I don't think I can find good in Hitler, but I can say that the boys did not come to the island all evil. The circumstances must have psychologically damaged them, and the freedom to act on their impulses unchecked allowed the evil to reach the levels it did. But, if the accident had never happened, I do not think the boys would have participated in evil acts in a civilized setting, at least not the majority of them.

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Can People be All Evil or All Good?A recent question in the Q and A area got me thinking. One of the main themes in Lord of the Flies is good and evil... do you think anyone can be "pure evil" or "pure good"? Can a good person be brought down by a few bad traits, can an evil person be redeemed by good qualities? Have at it! 

Can People be All Evil or All Good?

A recent question in the Q and A area got me thinking. One of the main themes in Lord of the Flies is good and evil... do you think anyone can be "pure evil" or "pure good"? Can a good person be brought down by a few bad traits, can an evil person be redeemed by good qualities? Have at it! 

The short answer is, no, people cannot be all good or all evil. The somewhat longer answer is, one of this novel's strengths is that it shows us how good requires a social structure in order to flourish. These were all "good boys" who got stranded here. However, without a context and guidance, their strengths went dark.

Greg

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Can People be All Evil or All Good?A recent question in the Q and A area got me thinking. One of the main themes in Lord of the Flies is good and evil... do you think anyone can be "pure evil" or "pure good"? Can a good person be brought down by a few bad traits, can an evil person be redeemed by good qualities? Have at it! 

Certainly those theologies that believe in Satan, or a figure like him, that rebelled against the pure goodness that is God--thinking based on such theologies would believe a person could be all of one or the other.  Of course, many (eastern) theologies do not endorse this bifurcastion, but the either / or principle of western thought certainly does.  It has much to do with the Manichean principle...if anyone would care to research that idea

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In Lord or the Flies what is good vs evil?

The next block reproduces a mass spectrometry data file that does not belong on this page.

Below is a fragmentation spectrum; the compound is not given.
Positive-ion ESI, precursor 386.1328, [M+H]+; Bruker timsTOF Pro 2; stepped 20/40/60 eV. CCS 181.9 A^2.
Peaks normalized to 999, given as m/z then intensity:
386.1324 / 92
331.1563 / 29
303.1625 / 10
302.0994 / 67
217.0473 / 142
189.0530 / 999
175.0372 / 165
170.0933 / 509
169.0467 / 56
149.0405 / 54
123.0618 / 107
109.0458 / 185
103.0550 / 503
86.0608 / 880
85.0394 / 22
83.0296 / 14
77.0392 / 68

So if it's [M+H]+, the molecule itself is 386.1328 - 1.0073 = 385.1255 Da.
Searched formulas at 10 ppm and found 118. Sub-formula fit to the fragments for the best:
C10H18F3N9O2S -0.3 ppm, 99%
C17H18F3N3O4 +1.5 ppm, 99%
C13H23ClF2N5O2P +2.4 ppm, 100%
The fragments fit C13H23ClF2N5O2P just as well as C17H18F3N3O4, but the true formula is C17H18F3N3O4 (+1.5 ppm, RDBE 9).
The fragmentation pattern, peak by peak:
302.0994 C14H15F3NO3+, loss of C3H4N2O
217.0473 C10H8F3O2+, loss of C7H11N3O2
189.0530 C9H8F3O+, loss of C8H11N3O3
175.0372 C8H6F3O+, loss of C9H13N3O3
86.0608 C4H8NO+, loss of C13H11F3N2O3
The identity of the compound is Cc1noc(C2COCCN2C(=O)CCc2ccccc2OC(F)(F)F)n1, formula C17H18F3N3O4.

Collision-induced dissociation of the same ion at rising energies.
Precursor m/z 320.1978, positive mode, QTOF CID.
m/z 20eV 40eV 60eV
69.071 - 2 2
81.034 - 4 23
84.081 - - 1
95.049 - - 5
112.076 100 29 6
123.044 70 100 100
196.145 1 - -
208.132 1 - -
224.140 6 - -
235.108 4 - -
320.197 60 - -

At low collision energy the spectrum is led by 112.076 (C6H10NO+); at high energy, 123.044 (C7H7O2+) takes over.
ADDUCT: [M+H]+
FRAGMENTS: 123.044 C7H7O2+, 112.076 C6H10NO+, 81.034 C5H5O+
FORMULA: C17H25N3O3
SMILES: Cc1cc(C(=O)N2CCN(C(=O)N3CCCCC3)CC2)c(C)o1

In "Lord of the Flies," good is representative of what is just, virtuous, and conforming to the social order.  When the boys first arrive on the island, they all have been conditioned enough to conform to the mores of their society.  Even the intrinsically evil Roger is so conditioned that he controls himself when he throws rocks at Henry playing with the little crabs at the shoreline.  However, as the narrative continues and the vestiges of society seem more and more remote to the boys, Jack and some others revert to a more savage nature.  The intrinsically good Simon intuitively recognizes the evil in human nature; unfortunately, he stumbles upon the feasting and ritual pig hunting of Jack and the others.  Viciously they pretend to mistake him for a pig, brutally beating him to death.  Sadly, Ralph and Piggy are witnesses to this killing; having been subjected to evil, they are both weakened. When Piggy is savagely hurled with a rock cracking his head, Ralph becomes totally vulnerable both externally and spiritually.  He only survives because the mores of British society reappear in the person of the sea captain who rescues Ralph and others.

Just as Jack and the others could not control the power of the fire, so, too, do those boys and others prove themselves unable to control the evil they have embraced.  Ironically, the fire that Jack has set to smoke out Ralph and kill him, becomes the very signal that alerts the outside world, and Ralph is rescued by the deus ex machina in the form of a naval officer.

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One of the major themes in Lord of the Flies is good versus evil. Can characters or people be all good or all evil?

This is a good topic for discussion; I've opened a discussion topic for it here. Come in and discuss this idea!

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One of the major themes in Lord of the Flies is good versus evil. Can characters or people be all good or all evil?

From the wording of the question, I would take this to mean "person" and not character. I don't believe that a person can be all good or evil. Humans are not that simple, they are a complex compilation of genetics, environment, society and culture.

Characters in a story can be either good or evil however, even when they remain flat characters. A character which is interesting to read about, like a real person, would have a combination of both good and bad characteristics.

The Lord of the Flies does not contain any one character who is only good or evil. Even Jack, who can be cast into the role is not purely evil as you could site the circumstances he finds himself in to have transformed him. Before the island, he was head choir boy and I doubt he would've been considered evil.

Each character in the story is to represent a type or an idealized version of one attribute. Piggy clearly represents intellect whereas Jack would represent brutish force. But evil or pure goodness does not exist.